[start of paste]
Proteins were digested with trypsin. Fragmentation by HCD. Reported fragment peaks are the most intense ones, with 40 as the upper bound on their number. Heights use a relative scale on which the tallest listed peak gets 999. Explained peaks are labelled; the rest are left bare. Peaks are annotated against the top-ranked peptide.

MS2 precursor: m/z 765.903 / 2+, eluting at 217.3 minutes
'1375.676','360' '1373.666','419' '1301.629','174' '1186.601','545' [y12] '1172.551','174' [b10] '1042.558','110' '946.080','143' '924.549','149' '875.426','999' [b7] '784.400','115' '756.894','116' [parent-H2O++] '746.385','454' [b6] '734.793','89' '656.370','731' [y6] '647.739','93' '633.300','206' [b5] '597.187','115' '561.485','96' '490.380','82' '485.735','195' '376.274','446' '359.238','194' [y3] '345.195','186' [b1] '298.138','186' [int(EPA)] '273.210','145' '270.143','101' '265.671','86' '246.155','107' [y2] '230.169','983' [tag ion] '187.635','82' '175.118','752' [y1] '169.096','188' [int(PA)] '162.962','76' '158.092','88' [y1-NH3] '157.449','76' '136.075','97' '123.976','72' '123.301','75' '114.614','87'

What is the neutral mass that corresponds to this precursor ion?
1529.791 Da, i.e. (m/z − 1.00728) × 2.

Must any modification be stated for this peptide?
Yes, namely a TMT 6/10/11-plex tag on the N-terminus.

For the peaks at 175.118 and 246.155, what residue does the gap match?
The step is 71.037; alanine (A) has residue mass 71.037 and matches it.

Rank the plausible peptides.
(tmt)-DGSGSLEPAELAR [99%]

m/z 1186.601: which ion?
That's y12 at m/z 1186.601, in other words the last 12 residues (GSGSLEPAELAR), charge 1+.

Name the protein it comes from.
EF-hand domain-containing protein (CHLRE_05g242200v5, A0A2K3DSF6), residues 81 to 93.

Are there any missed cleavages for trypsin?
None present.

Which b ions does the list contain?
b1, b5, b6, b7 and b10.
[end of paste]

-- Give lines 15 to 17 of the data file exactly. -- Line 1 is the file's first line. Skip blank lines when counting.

EF-hand domain-containing protein (CHLRE_05g242200v5, A0A2K3DSF6), residues 81 to 93.

Are there any missed cleavages for trypsin?
None present.